Understanding the change in death penalty teaching

With Thursday’s announcement from the Congregation of the Doctrine on the Faith about a revision to the Catechism of the Catholic Church, people have questions. What does this change to the Church’s teaching on the death penalty mean? How can the Catechism be changed?

Offering insight and clarity into this issue, Father Francis Hoffman (Father Rocky), canon lawyer and Executive Director at Relevant Radio®, made the following statement:

Yesterday Pope Francis updated the Catechism of the Catholic Church regarding the death penalty.  It is now inadmissible.  This is the second time this paragraph on the death penalty has been revised since the original publication of the Catechism in 1992.  The first time was in 1995 after Saint John Paul II’s encyclical “Evangelium Vitae.”  At that time Pope John Paul II specified that the need to use the death penalty was “rare, if non existent.”  Now the Church teaches that it is inadmissible.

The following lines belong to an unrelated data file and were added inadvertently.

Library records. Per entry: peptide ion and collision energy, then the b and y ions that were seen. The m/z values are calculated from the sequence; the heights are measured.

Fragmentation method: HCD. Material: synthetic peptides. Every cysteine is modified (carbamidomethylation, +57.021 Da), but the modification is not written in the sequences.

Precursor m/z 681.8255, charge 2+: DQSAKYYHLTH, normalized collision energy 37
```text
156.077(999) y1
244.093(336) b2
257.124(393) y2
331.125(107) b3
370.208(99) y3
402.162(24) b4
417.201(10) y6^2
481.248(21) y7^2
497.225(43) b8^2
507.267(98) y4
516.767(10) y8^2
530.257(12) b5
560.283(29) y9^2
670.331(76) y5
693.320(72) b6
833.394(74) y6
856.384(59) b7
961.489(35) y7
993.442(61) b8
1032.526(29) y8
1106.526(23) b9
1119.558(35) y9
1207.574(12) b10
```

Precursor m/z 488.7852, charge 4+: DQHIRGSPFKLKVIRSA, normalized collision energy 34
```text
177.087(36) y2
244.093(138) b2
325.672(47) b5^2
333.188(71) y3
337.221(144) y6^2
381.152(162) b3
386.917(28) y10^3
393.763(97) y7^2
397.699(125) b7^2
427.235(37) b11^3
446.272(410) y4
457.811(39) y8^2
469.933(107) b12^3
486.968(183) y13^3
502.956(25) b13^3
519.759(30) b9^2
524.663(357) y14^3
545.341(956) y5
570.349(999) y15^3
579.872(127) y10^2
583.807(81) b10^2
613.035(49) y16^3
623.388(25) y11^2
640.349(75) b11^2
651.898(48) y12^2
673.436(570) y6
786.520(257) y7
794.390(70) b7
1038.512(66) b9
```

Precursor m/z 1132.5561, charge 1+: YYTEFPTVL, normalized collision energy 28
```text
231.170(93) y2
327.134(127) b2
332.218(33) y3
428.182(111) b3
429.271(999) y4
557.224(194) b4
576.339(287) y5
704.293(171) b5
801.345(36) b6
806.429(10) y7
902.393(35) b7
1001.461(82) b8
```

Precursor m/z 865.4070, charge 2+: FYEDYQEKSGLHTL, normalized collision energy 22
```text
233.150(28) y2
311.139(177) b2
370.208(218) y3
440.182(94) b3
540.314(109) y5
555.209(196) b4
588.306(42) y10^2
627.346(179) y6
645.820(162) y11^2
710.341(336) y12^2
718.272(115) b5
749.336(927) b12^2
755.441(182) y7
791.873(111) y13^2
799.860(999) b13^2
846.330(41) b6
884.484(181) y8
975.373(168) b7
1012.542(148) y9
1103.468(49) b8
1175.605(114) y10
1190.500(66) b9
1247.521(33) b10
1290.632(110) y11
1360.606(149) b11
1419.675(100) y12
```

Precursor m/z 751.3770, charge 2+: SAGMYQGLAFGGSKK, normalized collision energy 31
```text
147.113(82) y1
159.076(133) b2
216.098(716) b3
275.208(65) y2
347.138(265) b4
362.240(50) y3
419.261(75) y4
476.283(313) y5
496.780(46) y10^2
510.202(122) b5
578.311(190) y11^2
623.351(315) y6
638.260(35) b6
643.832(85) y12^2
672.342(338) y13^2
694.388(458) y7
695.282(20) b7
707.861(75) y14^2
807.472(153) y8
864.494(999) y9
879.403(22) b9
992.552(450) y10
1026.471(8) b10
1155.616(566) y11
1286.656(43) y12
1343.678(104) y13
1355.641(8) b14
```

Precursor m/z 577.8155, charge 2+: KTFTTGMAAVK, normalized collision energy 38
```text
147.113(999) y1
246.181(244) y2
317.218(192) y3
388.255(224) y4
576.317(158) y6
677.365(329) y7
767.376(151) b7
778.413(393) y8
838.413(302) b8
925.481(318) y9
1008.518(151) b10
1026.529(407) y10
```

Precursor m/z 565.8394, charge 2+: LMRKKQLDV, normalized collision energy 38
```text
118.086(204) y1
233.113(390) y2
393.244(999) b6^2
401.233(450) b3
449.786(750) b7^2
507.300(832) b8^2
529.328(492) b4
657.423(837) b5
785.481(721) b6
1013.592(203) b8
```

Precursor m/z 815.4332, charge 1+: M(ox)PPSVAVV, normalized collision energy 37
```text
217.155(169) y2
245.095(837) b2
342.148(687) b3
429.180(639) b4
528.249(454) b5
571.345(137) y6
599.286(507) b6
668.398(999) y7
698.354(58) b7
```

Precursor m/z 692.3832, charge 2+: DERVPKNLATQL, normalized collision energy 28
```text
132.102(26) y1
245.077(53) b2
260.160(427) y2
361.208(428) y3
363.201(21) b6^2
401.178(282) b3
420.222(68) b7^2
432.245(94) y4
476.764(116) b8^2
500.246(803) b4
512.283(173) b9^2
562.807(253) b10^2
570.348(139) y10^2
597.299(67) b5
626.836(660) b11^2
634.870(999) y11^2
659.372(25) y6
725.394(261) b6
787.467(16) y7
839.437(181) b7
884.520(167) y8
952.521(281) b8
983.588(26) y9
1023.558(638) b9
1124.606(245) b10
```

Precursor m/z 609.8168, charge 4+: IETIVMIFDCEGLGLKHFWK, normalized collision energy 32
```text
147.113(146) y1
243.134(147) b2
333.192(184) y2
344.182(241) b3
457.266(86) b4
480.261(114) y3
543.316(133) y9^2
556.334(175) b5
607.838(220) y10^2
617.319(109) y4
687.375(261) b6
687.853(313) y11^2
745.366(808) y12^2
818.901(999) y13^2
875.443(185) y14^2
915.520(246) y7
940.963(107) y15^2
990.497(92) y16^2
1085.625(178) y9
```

This change represents a prudential judgment by Pope Francis on the practical application of the fifth commandment, “Thou Shalt Not Kill”, in the contemporary context of the Church’s pro –life efforts and defense of human dignity.  Jesus did the same with the woman caught in adultery.  This is a change in application of the law, not a change in dogma.

This change does not affect the Church’s teaching about legitimate use of lethal force in non-penal situations of self-defense.

This news will be welcomed by many, but not by all.  At Relevant Radio we will abide by these teachings and pass them along to our audience in a spirit of joyful support of the Holy Father’s teaching mission.  In the words of St. Josemaria, “Together with Peter, let us all go to Jesus through Mary.”

Finally, changes in the Catechism do happen from time to time.  The second edition of the Catechism notably incorporated changes on the definition of lying and the personal moral culpability for sexual sin.

We pray for the day when all human life, from conception to natural death, may be protected in law, and nurtured by all.

Father Rocky
Executive Director